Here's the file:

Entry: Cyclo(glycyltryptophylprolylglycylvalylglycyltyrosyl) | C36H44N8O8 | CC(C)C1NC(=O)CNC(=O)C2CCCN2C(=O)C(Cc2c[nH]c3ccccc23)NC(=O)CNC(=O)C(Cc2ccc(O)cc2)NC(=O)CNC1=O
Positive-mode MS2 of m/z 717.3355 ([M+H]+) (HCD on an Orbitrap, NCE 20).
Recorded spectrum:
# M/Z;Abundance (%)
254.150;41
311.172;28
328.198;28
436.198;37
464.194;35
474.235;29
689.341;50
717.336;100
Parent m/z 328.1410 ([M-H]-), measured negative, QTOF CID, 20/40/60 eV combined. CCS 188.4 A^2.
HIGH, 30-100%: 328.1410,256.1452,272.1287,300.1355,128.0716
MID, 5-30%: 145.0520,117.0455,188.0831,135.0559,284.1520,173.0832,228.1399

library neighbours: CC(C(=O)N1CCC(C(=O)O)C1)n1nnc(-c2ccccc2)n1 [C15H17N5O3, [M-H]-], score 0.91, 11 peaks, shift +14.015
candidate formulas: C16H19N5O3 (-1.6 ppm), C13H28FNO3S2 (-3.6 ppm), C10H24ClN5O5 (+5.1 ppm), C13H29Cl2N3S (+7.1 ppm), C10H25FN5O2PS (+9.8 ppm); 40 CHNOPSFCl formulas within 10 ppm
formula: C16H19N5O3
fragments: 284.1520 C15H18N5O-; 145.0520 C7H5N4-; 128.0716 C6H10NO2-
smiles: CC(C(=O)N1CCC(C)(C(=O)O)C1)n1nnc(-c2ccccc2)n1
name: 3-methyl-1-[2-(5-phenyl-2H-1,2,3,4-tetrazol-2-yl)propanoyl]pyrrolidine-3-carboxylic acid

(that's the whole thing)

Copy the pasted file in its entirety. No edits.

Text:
Entry: Cyclo(glycyltryptophylprolylglycylvalylglycyltyrosyl) | C36H44N8O8 | CC(C)C1NC(=O)CNC(=O)C2CCCN2C(=O)C(Cc2c[nH]c3ccccc23)NC(=O)CNC(=O)C(Cc2ccc(O)cc2)NC(=O)CNC1=O
Positive-mode MS2 of m/z 717.3355 ([M+H]+) (HCD on an Orbitrap, NCE 20).
Recorded spectrum:
# M/Z;Abundance (%)
254.150;41
311.172;28
328.198;28
436.198;37
464.194;35
474.235;29
689.341;50
717.336;100
Parent m/z 328.1410 ([M-H]-), measured negative, QTOF CID, 20/40/60 eV combined. CCS 188.4 A^2.
HIGH, 30-100%: 328.1410,256.1452,272.1287,300.1355,128.0716
MID, 5-30%: 145.0520,117.0455,188.0831,135.0559,284.1520,173.0832,228.1399

library neighbours: CC(C(=O)N1CCC(C(=O)O)C1)n1nnc(-c2ccccc2)n1 [C15H17N5O3, [M-H]-], score 0.91, 11 peaks, shift +14.015
candidate formulas: C16H19N5O3 (-1.6 ppm), C13H28FNO3S2 (-3.6 ppm), C10H24ClN5O5 (+5.1 ppm), C13H29Cl2N3S (+7.1 ppm), C10H25FN5O2PS (+9.8 ppm); 40 CHNOPSFCl formulas within 10 ppm
formula: C16H19N5O3
fragments: 284.1520 C15H18N5O-; 145.0520 C7H5N4-; 128.0716 C6H10NO2-
smiles: CC(C(=O)N1CCC(C)(C(=O)O)C1)n1nnc(-c2ccccc2)n1
name: 3-methyl-1-[2-(5-phenyl-2H-1,2,3,4-tetrazol-2-yl)propanoyl]pyrrolidine-3-carboxylic acid